By continuing to use this site, you agree to our use of cookies.


In Japan? You can go to Argus Japan


Petroleum industry bill to overhaul NNPC

19 Jan 2018, 6.52 pm GMT

Petroleum industry bill to overhaul NNPC

The National Assembly has finally passed the petroleum industry bill, with reform of NNPC a principal target of the new legislation

London, 19 January (Argus) — Nigeria's National Assembly has passed the Petroleum Industry Governance Bill, a key piece of legislation aimed at reforming state-owned NNPC and the country's oil and gas regulatory bodies.

The bill, which was approved by the Senate in May last year, was passed by the House of Representatives on 17 January, and only requires signing by President Muhammadu Buhari to come into effect. The legislation will split NNPC into two distinct branches. National Petroleum (NPC) will be responsible for the state's majority stakes in upstream joint ventures with foreign partners such as Shell and ExxonMobil, while Nigeria Petroleum Assets Management (NPAM) will oversee Abuja's interests in offshore production-sharing contracts.

NPC will be "an integrated oil and gas company operating as a fully commercial entity" allowed to raise financing independently of government to fund its majority stake in the joint ventures, the bill says. NNPC has built up debts of over $5bn to its joint-venture partners because the government has struggled to meet its financing obligations, delaying oil and gas projects. NNPC has entered a series of "alternative financing" arrangements with its upstream partners to clear debts. Allowing NPC to raise finance from banks and other sources will free Abuja from the need to fund the joint ventures from the national budget. NPC will be allowed to list and sell part of its shares "at a later date", according to the bill.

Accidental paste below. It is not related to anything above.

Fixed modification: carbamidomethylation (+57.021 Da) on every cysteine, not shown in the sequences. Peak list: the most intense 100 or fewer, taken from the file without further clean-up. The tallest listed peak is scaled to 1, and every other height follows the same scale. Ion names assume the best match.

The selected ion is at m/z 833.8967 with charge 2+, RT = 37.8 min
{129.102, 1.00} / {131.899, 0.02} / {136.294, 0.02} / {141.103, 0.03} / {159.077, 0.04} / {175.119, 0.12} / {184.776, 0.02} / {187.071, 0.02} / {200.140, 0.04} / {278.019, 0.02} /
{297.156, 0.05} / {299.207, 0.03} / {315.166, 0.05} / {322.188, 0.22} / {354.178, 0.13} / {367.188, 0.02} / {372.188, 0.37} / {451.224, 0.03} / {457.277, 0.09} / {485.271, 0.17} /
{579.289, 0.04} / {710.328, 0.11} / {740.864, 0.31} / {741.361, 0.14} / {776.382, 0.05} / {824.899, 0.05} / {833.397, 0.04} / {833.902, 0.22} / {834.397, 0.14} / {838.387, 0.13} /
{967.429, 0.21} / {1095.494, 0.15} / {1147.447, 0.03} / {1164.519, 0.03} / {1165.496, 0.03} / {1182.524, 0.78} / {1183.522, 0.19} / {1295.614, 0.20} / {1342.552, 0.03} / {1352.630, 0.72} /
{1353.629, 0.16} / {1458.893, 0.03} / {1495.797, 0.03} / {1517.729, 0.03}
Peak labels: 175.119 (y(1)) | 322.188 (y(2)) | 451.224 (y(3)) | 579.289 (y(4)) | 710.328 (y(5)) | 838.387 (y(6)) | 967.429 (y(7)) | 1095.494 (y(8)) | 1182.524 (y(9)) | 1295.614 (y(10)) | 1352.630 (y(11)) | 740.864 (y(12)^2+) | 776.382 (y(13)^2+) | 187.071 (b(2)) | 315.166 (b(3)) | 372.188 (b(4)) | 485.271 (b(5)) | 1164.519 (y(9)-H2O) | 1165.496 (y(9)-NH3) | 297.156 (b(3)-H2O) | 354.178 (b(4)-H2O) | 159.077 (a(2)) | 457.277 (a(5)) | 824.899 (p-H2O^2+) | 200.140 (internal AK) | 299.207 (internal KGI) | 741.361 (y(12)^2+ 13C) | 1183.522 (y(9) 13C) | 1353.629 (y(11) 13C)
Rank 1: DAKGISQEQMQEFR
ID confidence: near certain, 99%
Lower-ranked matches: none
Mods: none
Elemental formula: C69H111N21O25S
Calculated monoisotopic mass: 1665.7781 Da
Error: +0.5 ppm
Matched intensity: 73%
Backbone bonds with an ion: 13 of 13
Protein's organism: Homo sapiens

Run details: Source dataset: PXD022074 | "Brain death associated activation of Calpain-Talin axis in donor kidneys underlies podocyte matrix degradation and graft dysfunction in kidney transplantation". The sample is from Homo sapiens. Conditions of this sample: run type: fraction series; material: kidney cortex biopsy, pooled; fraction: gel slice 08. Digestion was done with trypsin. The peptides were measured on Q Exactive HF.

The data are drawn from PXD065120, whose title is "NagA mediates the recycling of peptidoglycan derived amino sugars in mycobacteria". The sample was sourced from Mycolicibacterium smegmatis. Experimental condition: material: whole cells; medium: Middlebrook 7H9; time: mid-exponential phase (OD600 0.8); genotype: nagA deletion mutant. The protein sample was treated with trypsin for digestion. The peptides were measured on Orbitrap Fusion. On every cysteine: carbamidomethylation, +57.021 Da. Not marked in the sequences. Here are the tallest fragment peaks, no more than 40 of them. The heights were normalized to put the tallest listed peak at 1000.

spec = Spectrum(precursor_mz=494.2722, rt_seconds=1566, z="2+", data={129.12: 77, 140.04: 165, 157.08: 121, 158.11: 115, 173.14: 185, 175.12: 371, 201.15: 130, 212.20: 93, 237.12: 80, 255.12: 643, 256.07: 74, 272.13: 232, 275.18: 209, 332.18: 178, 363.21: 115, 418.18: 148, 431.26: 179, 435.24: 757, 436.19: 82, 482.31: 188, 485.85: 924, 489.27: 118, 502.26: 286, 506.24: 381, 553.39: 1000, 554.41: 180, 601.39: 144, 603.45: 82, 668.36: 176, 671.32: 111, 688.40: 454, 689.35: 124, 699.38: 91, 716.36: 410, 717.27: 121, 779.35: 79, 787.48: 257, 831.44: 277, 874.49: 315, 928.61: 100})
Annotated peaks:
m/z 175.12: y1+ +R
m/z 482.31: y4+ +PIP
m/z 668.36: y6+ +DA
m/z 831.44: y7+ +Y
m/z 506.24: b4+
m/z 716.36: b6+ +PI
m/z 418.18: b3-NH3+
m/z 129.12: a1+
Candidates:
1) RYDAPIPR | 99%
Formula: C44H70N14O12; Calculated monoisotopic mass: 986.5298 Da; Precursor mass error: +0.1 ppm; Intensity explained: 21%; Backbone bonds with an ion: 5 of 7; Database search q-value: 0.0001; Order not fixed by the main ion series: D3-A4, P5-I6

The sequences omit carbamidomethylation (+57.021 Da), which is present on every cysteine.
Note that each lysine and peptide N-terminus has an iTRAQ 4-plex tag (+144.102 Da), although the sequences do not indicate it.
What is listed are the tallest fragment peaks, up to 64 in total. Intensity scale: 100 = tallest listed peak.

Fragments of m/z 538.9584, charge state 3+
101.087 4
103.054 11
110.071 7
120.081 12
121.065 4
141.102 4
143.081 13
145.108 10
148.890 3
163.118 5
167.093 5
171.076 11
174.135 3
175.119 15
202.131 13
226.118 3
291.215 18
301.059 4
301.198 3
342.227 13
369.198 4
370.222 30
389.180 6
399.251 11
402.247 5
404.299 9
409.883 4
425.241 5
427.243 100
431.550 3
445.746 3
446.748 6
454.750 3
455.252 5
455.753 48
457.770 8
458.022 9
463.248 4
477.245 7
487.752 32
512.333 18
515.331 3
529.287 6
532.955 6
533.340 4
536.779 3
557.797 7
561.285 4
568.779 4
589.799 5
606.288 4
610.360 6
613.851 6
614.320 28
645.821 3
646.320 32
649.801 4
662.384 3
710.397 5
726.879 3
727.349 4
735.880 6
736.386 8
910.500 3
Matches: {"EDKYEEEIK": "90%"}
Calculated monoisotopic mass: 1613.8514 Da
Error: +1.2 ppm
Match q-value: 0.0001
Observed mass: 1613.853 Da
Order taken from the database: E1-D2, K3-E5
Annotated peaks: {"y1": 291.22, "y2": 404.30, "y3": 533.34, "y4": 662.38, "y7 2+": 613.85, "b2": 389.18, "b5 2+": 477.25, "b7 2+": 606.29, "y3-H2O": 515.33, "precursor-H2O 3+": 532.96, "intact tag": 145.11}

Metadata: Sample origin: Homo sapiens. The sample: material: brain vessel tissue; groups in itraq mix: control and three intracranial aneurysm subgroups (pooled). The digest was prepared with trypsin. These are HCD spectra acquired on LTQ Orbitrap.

NPAM will be tasked with "management of the federation oil and gas investments in assets where government is not obliged to provide funding". NPAM will have responsibility for NNPC's offshore production-sharing contracts. A third company could be created out of NNPC to hold NNPC's financial liabilities.

The bill aims to "enhance the commercial focus, performance, transparency and accountability as well as provide the necessary platforms for a lasting solution to the perennial [joint venture] funding [issue]". The plan is for NPC and NPAM to be incorporated within six months of the bill passing into law, with the transfer of assets from NNPC to the new firms within 12 months of incorporation.

The bill will create a new regulator, the NPRC, which would assume the functions carried out by a host of often overlapping state bodies, including the Department of Petroleum Resources and pricing agency the PPPRA. The power to grant exploration and production licences and hold bidding rounds will transfer to the NPRC from the oil ministry. Nigeria has been plagued by flawed licence awards and bidding rounds, with upstream blocks assigned to politically well-connected domestic companies with little or no oil sector experience. NNPC's main foreign upstream partners — Shell, Total, Italy's Eni, ExxonMobil and Chevron — have not participated in Nigeria's licensing rounds for over a decade.

Take and pay

The bill allows the president to intervene in the sector and retain the position of oil minister. Day-to-day control of the country's oil and gas portfolio falls under the authority of the minister of state for oil, Emmanuel Ibe Kachikwu, at present.

Legislators are reviewing other bills that aim to reform Nigeria's oil and gas operations. These include the petroleum industry fiscal bill, the petroleum host community bill and the petroleum industry administration bill. The fiscal bill aims to establish a new financial framework to encourage further investment while raising government revenues through increasing its tax take. Foreign firms warn that planned changes to fiscal terms could further harm investment.

The National Assembly has been debating the new petroleum laws for more than 10 years. Uncertainty over future legislation has contributed to a steady slowdown in upstream investment in Africa's largest oil exporter.


View more news articles

Share this page

Contact Us

Request a callback

I agree to the Argus privacy policy